Rudy Giuliani interview

GLENN: Now we go to Rudy Giuliani who is with us. Hello, Rudy.

GIULIANI: How are you?



GOP Candidate Rudy Giuliani

GLENN: Very good. Where are you?

GIULIANI: I am in Jacksonville, Florida.

GLENN: Okay. You were talking, right now -- I mean, we're huge in Florida. We're talking to almost every city in Florida is listening to you right now and you have put everything into the Florida strategy. Karl Rove said to me just a few minutes ago, very risky strategy, never been done before. Do you ever kind of wake up in the middle of the night and go, jeez, maybe this was a mistake? Or are you feeling good about it?

GIULIANI: We feel good about it. I mean, this is the strategy that works for us. If you look back on it, it probably is the one that emphasizes our strengths and weaknesses the best, meaning the place where we would have the best chance. And we are campaigning very, very hard here, getting great reception. Tremendous enthusiasm. When you see how the rest of the field is kind of spread out with many different winners here and there, you get the feeling that -- you get the feeling that this strategy might very well be a good one. Even outsiders are getting the feeling. We feel this.

GLENN: I will tell you that when I first heard the strategy, I thought, I don't think that sounds like a good idea. But now that the field is so split up, you know, if they're -- I'm going to be real honest with you. The two people that I would vote for, you and Mitt Romney. And if it is Huckabee or McCain and I wasn't necessarily on your bandwagon, I would look at those two guys and go, I can't do that. So yes, Rudy Giuliani. I think there's a lot of sentiment like that and they're not sure. If it becomes a frontrunner of one of these guys that you absolutely would be in the position of, well, you know what, I know Rudy Giuliani, I know what he's about and I know that he really believes in tax cuts and everything else, I'll go for Rudy Giuliani. You may all of a sudden sweep.

GIULIANI: Well, I think the fact is the tax proposal we made has helped us a lot. It's got a great deal of attention here in Florida. It's the largest tax cut in American history, or would be the largest tax cut in American history. But that isn't even the main point of it. The main point of it is it would also provide a single one-page form that people could file.

GLENN: Hang on just a second.

GIULIANI: For paying their taxes.

GLENN: Hold on just a second. America I just have to -- this is adult material. This is practically pornography that you are talking right now. This is erotic talk come from you, Rudy Giuliani. It really is.

GIULIANI: And it works. When you look at the form, I think people will see that it works. It does preserve the key deductions critical to our economy really like home mortgage. You can't take away the home mortgage deduction right now. And it preserves the child care exemption, state and local taxes and the new exclusion that we're going to create for healthcare to encourage people to buy their own healthcare insurance.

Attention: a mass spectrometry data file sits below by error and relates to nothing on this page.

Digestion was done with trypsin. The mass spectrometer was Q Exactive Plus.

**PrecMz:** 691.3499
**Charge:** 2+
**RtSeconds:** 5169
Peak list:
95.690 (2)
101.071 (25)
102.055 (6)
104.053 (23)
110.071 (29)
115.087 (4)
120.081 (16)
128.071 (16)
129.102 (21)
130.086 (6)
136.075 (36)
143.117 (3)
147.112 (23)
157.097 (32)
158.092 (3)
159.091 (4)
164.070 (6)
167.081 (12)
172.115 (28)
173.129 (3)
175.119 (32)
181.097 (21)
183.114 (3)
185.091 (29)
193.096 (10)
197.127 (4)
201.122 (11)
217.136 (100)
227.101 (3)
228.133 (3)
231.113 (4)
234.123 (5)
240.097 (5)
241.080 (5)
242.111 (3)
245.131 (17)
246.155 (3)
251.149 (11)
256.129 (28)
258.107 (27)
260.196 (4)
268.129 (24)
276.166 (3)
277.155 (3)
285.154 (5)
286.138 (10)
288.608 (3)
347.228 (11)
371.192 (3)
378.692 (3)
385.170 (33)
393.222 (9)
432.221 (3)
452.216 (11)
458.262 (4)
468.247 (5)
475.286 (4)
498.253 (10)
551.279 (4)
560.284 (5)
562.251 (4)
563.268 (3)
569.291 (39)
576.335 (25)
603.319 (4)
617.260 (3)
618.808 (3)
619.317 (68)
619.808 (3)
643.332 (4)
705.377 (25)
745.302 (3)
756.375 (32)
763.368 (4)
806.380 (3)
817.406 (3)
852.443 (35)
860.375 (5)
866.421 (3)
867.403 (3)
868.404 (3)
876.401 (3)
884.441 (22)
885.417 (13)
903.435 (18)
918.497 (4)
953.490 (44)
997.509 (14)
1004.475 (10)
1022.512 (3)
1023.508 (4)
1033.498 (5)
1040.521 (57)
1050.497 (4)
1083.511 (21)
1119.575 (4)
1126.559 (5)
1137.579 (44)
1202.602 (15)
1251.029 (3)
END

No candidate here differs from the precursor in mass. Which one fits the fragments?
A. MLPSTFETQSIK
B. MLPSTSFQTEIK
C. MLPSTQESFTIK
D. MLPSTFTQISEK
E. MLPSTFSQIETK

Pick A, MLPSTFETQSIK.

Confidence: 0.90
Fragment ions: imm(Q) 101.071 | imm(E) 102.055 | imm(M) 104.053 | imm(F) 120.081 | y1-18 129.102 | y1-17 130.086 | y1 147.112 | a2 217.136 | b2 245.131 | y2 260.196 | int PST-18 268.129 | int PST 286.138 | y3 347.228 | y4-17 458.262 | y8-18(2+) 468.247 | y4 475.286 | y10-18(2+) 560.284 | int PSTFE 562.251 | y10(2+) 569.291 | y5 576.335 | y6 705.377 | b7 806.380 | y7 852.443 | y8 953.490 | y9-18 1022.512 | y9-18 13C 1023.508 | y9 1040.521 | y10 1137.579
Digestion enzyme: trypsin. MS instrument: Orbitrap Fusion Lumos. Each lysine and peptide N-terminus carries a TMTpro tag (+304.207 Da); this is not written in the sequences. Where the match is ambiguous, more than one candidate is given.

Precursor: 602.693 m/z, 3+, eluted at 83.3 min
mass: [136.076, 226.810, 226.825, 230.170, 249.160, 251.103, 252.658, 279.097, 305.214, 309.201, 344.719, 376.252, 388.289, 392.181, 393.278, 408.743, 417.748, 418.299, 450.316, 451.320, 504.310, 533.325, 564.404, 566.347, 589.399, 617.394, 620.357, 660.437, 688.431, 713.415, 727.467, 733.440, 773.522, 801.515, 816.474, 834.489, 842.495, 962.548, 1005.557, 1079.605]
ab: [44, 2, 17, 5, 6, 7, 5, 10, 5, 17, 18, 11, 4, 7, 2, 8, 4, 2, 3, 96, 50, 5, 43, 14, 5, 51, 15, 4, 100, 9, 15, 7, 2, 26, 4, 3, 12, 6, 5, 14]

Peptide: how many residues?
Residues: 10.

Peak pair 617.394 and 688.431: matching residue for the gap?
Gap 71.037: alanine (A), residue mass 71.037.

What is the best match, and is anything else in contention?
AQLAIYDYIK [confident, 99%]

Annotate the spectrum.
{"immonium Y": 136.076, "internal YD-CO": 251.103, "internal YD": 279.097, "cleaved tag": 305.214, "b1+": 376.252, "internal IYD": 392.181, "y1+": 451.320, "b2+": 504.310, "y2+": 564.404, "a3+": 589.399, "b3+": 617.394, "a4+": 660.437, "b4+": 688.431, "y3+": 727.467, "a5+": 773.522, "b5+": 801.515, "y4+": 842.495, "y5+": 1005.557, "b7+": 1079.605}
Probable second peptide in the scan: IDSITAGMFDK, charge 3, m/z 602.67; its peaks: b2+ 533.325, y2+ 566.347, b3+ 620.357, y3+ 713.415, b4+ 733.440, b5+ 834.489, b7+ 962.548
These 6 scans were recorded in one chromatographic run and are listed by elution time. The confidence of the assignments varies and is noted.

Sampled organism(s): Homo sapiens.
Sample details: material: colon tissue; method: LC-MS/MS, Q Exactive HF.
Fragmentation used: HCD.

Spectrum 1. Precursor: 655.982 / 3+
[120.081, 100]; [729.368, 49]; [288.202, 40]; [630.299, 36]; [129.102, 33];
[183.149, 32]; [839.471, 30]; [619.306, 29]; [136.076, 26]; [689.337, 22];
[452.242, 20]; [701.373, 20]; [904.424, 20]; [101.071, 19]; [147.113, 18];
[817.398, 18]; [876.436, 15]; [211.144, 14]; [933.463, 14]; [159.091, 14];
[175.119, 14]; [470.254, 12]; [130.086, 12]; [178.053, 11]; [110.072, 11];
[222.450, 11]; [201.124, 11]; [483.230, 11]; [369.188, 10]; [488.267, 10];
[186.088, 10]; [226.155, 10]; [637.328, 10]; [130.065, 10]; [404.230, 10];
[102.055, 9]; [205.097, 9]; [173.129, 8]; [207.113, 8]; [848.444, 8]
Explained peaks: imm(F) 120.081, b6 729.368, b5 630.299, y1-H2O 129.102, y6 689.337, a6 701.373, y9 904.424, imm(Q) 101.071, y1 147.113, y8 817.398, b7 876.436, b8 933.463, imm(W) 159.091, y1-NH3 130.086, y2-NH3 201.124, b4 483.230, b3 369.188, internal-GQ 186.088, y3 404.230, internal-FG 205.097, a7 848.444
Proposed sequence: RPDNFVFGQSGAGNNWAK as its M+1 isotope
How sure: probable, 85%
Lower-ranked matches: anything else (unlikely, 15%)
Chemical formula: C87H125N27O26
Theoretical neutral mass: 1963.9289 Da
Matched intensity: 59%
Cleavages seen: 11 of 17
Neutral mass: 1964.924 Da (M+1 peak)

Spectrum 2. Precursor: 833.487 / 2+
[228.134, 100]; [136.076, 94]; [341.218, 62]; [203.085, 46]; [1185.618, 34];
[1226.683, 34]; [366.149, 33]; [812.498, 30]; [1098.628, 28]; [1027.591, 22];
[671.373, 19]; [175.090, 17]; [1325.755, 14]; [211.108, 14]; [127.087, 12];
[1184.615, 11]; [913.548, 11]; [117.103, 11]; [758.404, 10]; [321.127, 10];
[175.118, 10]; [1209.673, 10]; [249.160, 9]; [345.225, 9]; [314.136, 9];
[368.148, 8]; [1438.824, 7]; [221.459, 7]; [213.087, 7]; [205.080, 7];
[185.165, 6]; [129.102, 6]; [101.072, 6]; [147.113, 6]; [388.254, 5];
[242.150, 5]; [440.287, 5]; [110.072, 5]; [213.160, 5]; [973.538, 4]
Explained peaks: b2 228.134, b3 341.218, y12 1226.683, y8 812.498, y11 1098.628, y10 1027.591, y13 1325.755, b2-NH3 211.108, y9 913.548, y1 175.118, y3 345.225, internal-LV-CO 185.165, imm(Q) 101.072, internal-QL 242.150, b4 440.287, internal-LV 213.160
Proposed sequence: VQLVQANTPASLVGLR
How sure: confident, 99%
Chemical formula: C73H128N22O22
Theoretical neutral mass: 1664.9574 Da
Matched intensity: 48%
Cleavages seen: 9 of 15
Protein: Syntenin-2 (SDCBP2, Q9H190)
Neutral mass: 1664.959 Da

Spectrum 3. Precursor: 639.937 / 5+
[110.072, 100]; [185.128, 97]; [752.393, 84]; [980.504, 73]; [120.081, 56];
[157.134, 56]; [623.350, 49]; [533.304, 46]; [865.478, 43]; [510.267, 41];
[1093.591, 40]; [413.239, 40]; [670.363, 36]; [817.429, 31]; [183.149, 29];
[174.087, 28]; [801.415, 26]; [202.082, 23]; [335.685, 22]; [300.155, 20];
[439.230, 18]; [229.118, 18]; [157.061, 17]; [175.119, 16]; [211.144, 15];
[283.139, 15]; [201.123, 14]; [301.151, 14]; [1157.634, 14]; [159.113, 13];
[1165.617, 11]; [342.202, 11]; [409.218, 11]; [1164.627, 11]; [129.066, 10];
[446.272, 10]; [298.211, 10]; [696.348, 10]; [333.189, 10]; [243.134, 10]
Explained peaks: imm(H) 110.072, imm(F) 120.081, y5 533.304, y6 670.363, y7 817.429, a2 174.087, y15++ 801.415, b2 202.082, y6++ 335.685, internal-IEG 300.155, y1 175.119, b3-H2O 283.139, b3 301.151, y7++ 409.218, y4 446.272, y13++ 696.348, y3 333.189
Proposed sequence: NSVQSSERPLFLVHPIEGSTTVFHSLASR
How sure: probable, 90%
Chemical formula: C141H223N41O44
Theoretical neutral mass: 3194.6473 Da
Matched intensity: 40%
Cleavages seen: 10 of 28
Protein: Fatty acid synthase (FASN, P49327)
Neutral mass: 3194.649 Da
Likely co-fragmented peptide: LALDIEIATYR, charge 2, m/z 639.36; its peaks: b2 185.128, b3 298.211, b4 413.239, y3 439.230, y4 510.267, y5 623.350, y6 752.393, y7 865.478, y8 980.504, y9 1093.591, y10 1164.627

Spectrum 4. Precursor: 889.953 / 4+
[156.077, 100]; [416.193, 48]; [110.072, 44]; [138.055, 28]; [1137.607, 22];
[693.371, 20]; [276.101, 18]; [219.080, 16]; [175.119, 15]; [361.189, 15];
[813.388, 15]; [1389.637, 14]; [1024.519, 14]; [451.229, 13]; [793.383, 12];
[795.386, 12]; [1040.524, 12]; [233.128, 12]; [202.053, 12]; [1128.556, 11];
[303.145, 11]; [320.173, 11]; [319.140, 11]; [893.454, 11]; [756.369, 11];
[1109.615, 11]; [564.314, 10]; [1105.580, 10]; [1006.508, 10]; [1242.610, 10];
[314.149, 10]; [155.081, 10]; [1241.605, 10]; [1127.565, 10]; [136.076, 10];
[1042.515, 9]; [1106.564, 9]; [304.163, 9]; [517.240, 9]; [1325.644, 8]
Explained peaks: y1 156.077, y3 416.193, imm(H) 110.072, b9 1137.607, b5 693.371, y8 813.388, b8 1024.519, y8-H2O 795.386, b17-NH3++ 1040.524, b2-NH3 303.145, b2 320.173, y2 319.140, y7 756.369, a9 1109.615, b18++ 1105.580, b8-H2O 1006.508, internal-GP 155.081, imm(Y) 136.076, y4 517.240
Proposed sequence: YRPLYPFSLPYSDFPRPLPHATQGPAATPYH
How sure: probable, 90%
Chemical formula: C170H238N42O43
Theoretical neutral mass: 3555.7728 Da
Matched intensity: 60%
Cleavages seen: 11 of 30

GLENN: This is the only problem that I have with this plan because I love it. Don't get me wrong. I love it. But I wondered why you just didn't go for a flat, why you went for the three separate categories and then you added some stuff because that's where we always get in trouble. Because special interests will always say, well, wait a minute, add mine, too. Why didn't you just go flat?

GIULIANI: Well, we drew a line at, I think it's four, five, and that can all fit on one page. The idea is to have it fit on one page. And we picked the ones that aren't just special interests. In other words, we picked the ones that are core to our economy. For example, Glenn, right now if you took away the home mortgage deduction with what is going on in the housing market, you just couldn't responsibly do it. I mean, it would be a very, very devastating blow to an area of our economy that already has a lot to deal with. The charitable deduction I think would also be a big blow to all of these philanthropic organizations that do a lot of the work that otherwise would fall to government. And state and local taxes, it would totally recreate the whole tax scheme. You know, as I said, if we were starting income tax at the very beginning, I would be in favor of one, just a number, that's it, no deductions. But we have an economy now that's built around this. And second, the practical point, Glenn. This can get done. In other words, the political opposition to it would not overwhelm the support that you have for it. If you tried to take on all those things, I think as a practical matter you just wouldn't get it done.

GLENN: Let me ask you this. We've talked about this before and I think I'm a lot further down the road than you are, but I think you're at least on the same path that I am. If you look at CitiBank writing down $18 billion, and I don't think that's the end of it, unemployment coming up, inflation now coming up, I feel that we are about to hit very hard economic times and if you throw on global warming treaties, universal healthcare, higher taxes, socialist policies, I don't see a way, as Medicare, Medicaid and everything else starts to hit us, I don't see a way that we economically survive with the kinds of policies that the Democrats are going to put into place if they win next year. Right or wrong?